Robert David Kaplan: The fourth quarter is going to be weak

CNBC Exclusive: CNBC Transcript: Dallas Fed President Robert David Kaplan Speaks with CNBC’s Steve Liesman Today

Robert David Kaplan

Image source: CNBC Video Screenshot

WHEN: Today, Tuesday, November 26, 2019

WHERE: CNBC’s “Squawk Box

The following is the unofficial transcript of a CNBC EXCLUSIVE interview with Dallas Fed President Robert David Kaplan and CNBC’s Steve Liesman on CNBC’s “Squawk Box” (M-F 6AM – 9AM) today, Tuesday, November 26th. The following is a link to video of the interview on CNBC.com:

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STEVE LIESMAN: Good morning, Andrew. I am here in the Englewood Cliffs headquarters studios with Robert David Kaplan, the President of the Dallas Federal Reserve Bank. Mr. Kaplan— President Kaplan, let’s start off with the outlook for growth.

ROBERT DAVID KAPLAN: Yeah.

STEVE LIESMAN: And I want to talk about short-term and a sort of longer-term.

ROBERT DAVID KAPLAN: Yeah.

STEVE LIESMAN: Our CNBC Rapid Update running at 1.5% for the fourth quarter. That’s the median of tracking forecast. Does this seem like the low to you in the growth slowdown? Is it up from here?

ROBERT DAVID KAPLAN: Yeah. We think fourth quarter is going to be weak—we at the Dallas Fed. And we think we have a good chance to grow at 2% next year. One of the reasons the fourth quarter is going to be weak, we believe, is probably a significant inventory adjustment, which might be as much as half a percent or more of GDP growth. That happens.

STEVE LIESMAN: Where does that come from, that inventory adjustment? Why does—

ROBERT DAVID KAPLAN: Just means people have been destocking. And probably the reason they were destocking is there was a lot of pessimism over the last number of months about, you know, future growth prospects. So, businesses destocked. We’ll see that show up in the fourth quarter. But we think things will stabilize. We’ve got a good chance to grow at 2% next year.

STEVE LIESMAN: So, let’s go to the long-term part of it. Is 2% the runway? We can’t get out of it. And we can’t – we’re not going to go below it. We can’t get above it. A lot of folks wanted us to grow. Everybody wants us go—

ROBERT DAVID KAPLAN: I’d like to grow more. Here’s the issue: we’ve got some structural issues that are not going away. Aging demographics, aging workforce which means slowing workforce growth. And our productivity has been sluggish. Mainly, we think at the Dallas Fed because of lack of investment in skills training and education and also, this sluggish CapEx that we’re seeing, probably due primarily to de-globalization is reducing productivity. And so, GDP growth is made up of growth in the workforce and growth in productivity. So, we think at the Dallas Fed potential GDP growth in the United Statesis 1.75% to 2%. But, it gets worse if we don’t make policy changes. We think over the next five to ten years, it will slowly decline.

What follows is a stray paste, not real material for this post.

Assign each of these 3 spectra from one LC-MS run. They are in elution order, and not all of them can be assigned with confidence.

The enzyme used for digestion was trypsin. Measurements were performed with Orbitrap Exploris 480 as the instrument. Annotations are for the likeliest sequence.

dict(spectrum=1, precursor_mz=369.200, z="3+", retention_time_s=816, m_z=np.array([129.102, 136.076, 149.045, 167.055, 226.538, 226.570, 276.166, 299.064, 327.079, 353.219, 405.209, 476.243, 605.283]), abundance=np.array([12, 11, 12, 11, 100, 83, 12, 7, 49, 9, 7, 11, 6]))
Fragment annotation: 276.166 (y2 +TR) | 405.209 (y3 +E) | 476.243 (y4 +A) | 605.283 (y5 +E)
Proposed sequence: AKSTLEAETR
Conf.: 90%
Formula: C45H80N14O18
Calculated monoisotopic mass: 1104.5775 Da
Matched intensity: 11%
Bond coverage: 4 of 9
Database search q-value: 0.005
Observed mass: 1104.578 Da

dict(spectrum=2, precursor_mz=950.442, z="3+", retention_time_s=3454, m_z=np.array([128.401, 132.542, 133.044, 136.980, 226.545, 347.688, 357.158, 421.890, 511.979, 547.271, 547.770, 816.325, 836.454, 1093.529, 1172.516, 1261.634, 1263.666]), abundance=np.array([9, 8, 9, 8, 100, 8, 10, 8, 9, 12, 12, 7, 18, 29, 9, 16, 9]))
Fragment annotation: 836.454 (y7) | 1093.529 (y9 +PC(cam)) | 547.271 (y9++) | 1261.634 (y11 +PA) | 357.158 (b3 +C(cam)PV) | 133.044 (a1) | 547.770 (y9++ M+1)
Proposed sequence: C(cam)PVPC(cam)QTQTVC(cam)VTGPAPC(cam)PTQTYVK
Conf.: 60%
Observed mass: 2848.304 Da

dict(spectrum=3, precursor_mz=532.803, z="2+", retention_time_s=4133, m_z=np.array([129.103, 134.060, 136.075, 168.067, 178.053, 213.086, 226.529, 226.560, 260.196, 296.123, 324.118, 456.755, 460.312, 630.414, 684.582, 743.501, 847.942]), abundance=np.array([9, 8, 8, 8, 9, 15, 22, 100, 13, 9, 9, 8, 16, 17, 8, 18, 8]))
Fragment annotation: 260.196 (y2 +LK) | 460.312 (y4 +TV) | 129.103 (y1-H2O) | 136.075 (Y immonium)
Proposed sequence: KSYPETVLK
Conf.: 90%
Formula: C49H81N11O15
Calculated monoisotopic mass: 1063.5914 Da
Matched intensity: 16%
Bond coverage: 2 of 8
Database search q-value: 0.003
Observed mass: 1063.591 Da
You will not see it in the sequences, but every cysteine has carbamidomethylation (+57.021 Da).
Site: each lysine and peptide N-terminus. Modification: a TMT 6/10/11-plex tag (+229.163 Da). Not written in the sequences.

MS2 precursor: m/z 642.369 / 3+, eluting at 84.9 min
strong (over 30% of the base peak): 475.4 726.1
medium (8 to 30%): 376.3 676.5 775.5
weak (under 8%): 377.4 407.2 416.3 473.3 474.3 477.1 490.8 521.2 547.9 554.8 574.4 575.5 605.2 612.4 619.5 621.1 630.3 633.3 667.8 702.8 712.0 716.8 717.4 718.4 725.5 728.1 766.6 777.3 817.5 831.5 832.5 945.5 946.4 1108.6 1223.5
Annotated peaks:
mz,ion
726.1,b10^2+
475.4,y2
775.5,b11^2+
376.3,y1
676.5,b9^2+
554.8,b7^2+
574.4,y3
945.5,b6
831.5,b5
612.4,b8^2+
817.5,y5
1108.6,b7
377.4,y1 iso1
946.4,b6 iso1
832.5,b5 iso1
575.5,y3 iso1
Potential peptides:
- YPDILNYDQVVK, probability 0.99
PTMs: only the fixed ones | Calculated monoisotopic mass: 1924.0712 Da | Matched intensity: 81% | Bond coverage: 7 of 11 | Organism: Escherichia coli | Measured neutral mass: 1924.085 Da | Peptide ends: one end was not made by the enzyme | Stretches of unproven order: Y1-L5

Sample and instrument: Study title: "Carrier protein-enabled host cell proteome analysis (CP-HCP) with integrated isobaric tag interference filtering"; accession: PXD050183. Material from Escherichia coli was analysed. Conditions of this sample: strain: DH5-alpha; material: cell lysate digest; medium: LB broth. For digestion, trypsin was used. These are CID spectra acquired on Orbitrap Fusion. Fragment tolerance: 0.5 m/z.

STEVE LIESMAN: Even less than that?

ROBERT DAVID KAPLAN: It will. Yes.

STEVE LIESMAN: What if we were to, for example, to stop this de-globalization which I think is a euphemism for the trade war—

ROBERT DAVID KAPLAN: It’s a—

STEVE LIESMAN: Or maybe the trade war is a euphemism for de-globalization. Anyway—

ROBERT DAVID KAPLAN: Yeah.

STEVE LIESMAN: Isn’t that somehow subtracting from growth right now?

ROBERT DAVID KAPLAN: Yeah. I think weak manufacturing, weak global growth, weak business investment all relate to uncertainty regarding trade. And if that got stabilized, I think we’d have a chance to see those measures improve.

STEVE LIESMAN: How fast could the economy grow if we put the trade war behind us?

ROBERT DAVID KAPLAN: I’m still of the view and we’re of the view potential in the U.S. is around 2%. And for people who are disappointed in that, I’m disappointed in that. And we should be because we’re very highly leveraged as a country, particularly at the government level, but if you want to grow faster, we need policies away from monetary policy. Monetary policy is not going to address this. If you need -- you need infrastructure spending, you need immigration reform, you need policies that improve education, skills training.

STEVE LIESMAN: Let’s talk about monetary policy. Is the mid cycle adjustment over?

ROBERT DAVID KAPLAN: For me, yes. It is for the time being. I think policy is in the right place right now.

STEVE LIESMAN: And how do you come to that conclusion?

ROBERT DAVID KAPLAN: It was my view back in June that we needed some adjustment. And one of the tells of that for me was the shape of the yield curve. And a lot of people say, ‘The yield curve doesn’t mean what it used to.’ I don’t actually agree with that. I think when you have the Fed funds rate above every rate along the curve, it was a signal to me it has to be adjusted. We now have a more normally shaped yield curve. And that, to me, is reinforcing the fact that I think 1.5 to 1.75% on the fed funds rate is about right. And I’d need to see some material change in the outlook to cause me to want to adjust that rate.

STEVE LIESMAN: Let’s talk about the risks. The Fed was raising rates in 2018.

ROBERT DAVID KAPLAN: Yeah.

STEVE LIESMAN: And then it cut them.

ROBERT DAVID KAPLAN: Yeah.

STEVE LIESMAN: Sort of two steps forward, one step backward or one step forward two steps backward.

ROBERT DAVID KAPLAN: Yeah.

STEVE LIESMAN: In any event, is it okay to run the economy at a funds rate of 1.5 to 1.75? Are there risks that are being created, for example, in debt?